Solar Spy Drone – How to Stay Airborne for a Year

Consumer grade drones have a flight time measured in minutes. Some more advanced drones have flight times measured in hours, and even advanced military drones can barely be measured in days; two days for any drone, no matter the technology, would be pushing it. However, 2019 could be the year that changes all that as BAE Systems recently unveiled an amazing solar powered initiative to keep military drones in the air for an entire year.

The Military is Jumping on the Technology

The British Military, and likely also US Military, are getting close to launching drones into the air that could go an entire year without maintenance or fuel. These drones would one day carry out missions for the military without having to return to base for charging or inspection. Work is underway on the craft, and the tests will begin in 2019, according to the company developing the drones.

Known as an Unmanned Aerial Vehicle, or UAV, these drones would use the power of the sun to keep its engines running during the day and provide a charge that the battery would hold for nighttime flight. These crafts are a cheaper alternative to conventional satellite technology. The High Altitude Low Energy, or HALE aircraft, use long-life and ultra-lightweight solar cell technology. The Phasa-35 aircraft could be used for surveillance and communications in remote areas at a height up to 70,000ft.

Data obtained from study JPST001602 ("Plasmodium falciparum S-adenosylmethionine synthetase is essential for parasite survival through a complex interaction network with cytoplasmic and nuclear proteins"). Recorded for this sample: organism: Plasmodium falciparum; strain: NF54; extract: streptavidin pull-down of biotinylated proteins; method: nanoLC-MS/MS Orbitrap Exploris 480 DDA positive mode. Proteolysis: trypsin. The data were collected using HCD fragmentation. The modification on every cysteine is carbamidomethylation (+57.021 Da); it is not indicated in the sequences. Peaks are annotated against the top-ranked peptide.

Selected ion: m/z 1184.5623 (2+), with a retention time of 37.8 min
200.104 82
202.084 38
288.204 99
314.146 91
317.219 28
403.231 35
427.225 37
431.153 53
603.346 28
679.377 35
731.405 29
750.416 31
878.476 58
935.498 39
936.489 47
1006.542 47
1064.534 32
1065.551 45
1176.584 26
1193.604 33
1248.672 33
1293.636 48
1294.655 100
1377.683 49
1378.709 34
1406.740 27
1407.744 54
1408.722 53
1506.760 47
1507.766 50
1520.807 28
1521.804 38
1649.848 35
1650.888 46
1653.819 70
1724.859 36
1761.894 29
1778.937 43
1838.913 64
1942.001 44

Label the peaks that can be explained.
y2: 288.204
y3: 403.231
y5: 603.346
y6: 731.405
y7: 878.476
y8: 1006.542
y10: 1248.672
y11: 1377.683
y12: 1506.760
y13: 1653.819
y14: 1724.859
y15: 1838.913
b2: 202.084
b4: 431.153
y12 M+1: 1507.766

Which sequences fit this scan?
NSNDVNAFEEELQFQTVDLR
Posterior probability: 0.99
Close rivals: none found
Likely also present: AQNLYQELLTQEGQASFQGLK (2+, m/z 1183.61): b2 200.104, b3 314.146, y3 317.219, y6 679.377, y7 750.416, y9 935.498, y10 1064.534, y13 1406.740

Big Changes in Flight Times from the Collaboration

The collaboration of engineers from BAE and Farnborough firm Prismatic are going to be the driving forces behind the development of the Phasa-35 UAV craft. Founder and Managing Director of Prismatic, Paul Brooks offers that “Phasa-35 has the ability to revolutionize the way we think about Beyond Line of Sight communications. It’s great to have the support of a world-leading technology company like BAE Systems.”

The company hasn’t exactly outlined how they intend on building a drone that requires zero maintenance for an entire year. The battery system accounts for a large portion of it, but that’s not all that needs to be cared for on any craft. Typically, anything that goes up into the air requires extensive inspection with a borescope to get a visual on internal parts in between each flight, with pretty stringent annual and 100-hour inspections required by the FAA and federal regulations.

First They’ll Spy, But What About Other Applications?

So, it seems as though the military will be getting the first run at this technology, but the first thought most have is, when will this trickle down to other industries, and possibly even consumer use. While there’s not a lot of demand for a one year charge for a cause drone hobbyist, there’s a lot of other practical applications for the technology.

For instance, emergency agencies and communications giants are looking for ways to use drones to provide mobile service to remote areas, or during times of disaster. AT&T has developed their own version of this, known as the Flying COW that was first widely used in Puerto Rico after Hurricane Maria. This giant drone can hover over just above the treetops and provide 24/7 mobile service to about 30 miles but has to be tethered to power by a cable. Something solar powered would be far more practical.

The question would be ‘when?’, not ‘if?’, this is coming to other sectors, government and private. There’s still the matter of testing for military use, but once they get their run at it, it could be as little as a few months before drones holding a year’s charge are in the air providing rescue and other humanitarian services.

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